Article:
Notebook: Rhoads Talks End Zone, Twitter

Paul Rhoads talked about the south end zone and the chances of him joining Twitter as the winter recruiting lull continues

When Paul Rhoads has left Ames for a few days at various times this winter, he has returned surprised at the progress made in the Jack Trice Stadium south end zone.

“It’s fun for me right now going two or three days being out of town or whatever it is and come back and see it,” Rhoads said. “When they took out the scoreboard and the bleachers, and the steel started going up, it became ‘Wow’ in a hurry.”

Rhoads isn’t lying. On Dec. 1, the entire scoreboard and seating in the south end zone remained. Two weeks later, that problem was fixed. And just two weeks after that, most of the steelwork has now been installed.

See for yourself:

Iowa State has utilized the new end zone in recruiting. When it hosts a number of prospects on visits later this month, they will undoubtedly get a look.

“Right now on the heels of how that south end zone is exploding, ‘Look at this atmosphere,’” Rhoads said they’ll tell recruits. “You put them in the Jacobsen Building looking south and picture this thing.”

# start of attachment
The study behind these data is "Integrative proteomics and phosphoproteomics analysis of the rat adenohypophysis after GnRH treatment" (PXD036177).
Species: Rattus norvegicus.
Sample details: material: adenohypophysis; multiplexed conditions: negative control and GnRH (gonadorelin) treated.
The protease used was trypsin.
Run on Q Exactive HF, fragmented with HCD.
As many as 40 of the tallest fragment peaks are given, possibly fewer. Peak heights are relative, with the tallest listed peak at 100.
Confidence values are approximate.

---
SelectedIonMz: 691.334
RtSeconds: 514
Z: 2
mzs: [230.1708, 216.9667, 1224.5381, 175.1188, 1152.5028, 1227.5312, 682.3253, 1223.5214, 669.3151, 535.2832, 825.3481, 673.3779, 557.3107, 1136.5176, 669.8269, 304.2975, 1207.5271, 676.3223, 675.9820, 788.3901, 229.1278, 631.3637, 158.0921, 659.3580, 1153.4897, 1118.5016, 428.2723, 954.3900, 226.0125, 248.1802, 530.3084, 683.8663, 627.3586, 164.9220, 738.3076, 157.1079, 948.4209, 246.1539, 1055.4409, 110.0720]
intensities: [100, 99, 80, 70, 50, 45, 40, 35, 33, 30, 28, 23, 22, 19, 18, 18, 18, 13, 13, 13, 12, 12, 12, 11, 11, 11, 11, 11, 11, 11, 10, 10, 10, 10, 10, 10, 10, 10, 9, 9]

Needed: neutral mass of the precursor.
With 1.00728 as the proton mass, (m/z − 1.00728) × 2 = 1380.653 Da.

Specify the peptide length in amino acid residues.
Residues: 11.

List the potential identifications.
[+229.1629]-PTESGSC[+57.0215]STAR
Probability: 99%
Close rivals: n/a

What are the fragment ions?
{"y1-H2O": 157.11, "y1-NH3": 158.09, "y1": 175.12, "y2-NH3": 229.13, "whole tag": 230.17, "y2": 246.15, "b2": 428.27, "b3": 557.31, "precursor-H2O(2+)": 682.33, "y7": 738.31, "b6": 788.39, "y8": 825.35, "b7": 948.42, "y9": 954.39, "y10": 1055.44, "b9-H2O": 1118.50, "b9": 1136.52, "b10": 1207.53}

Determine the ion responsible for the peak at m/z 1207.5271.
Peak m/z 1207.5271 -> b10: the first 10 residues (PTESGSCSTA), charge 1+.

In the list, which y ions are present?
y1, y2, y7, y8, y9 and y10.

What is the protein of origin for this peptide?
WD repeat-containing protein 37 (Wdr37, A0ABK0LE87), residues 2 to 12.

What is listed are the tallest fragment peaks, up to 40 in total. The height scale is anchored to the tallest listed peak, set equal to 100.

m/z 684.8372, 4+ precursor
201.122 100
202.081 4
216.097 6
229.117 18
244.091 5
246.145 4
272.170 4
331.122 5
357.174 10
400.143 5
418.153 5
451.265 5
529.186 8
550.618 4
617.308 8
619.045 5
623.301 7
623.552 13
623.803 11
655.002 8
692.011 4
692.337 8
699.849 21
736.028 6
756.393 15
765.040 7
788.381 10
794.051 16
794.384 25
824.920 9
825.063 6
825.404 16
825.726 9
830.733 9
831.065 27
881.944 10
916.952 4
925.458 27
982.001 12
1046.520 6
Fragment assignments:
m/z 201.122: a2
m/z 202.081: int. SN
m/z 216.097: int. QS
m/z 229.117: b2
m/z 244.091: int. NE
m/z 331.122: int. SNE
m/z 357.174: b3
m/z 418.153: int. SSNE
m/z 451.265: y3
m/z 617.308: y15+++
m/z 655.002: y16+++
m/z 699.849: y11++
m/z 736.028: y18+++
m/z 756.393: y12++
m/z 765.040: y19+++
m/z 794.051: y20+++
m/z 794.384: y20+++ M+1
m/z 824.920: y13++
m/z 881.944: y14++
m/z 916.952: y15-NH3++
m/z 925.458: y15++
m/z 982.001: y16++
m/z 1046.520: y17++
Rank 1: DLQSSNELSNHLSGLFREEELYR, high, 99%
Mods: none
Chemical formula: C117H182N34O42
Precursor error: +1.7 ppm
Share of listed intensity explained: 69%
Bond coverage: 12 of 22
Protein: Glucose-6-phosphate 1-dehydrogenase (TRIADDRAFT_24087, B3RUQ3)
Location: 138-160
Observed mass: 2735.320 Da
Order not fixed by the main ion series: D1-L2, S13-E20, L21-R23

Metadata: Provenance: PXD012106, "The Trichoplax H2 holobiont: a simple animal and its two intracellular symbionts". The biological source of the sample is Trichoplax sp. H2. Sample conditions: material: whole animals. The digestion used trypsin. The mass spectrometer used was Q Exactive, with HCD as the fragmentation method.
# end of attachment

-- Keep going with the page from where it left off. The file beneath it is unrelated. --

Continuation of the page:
Recruits have been able to see pictures of what the end zone will look like via social media, but when they arrive for official visits, they’ll see the concrete and steel.

Rhoads on Twitter? No so fast

Speaking of social media, Rhoads still hasn’t made the jump that some other coaches around the country have in jumping onboard Twitter. If you’re waiting to follow the Iowa State coach, don’t hold you breath.

“I was watching the Property Brothers commercial the other day and one guy said, ‘I’m twittering, I’m twittering.’ He says, ‘No you’re not, you’re tweeting.’ He says, ‘No, I’m twittering, I’m twittering,’” Rhoads said. “It’s probably not going to happen. We’ll see. When my youngest gets out of high school, and I get a little bit more time, we’ll see. I doubt it though.”

Many coaches around the country use Twitter as a recruiting tool, but Rhoads doesn’t feel the lack of an account has hindered him. Recruiting, he said, is about relationships, and there has been no problem finding other ways to build those.

“I think the things that I do that add a personal touch, a personal touch, to those relationships has been strong in our efforts to recruit,” Rhoads said. “Whether it’s the handwritten notes, whether it’s the personal phone conversations, whether it’s the time spent whenever we have them on campus. I think I’ve done enough to develop those relationships over time with kids.”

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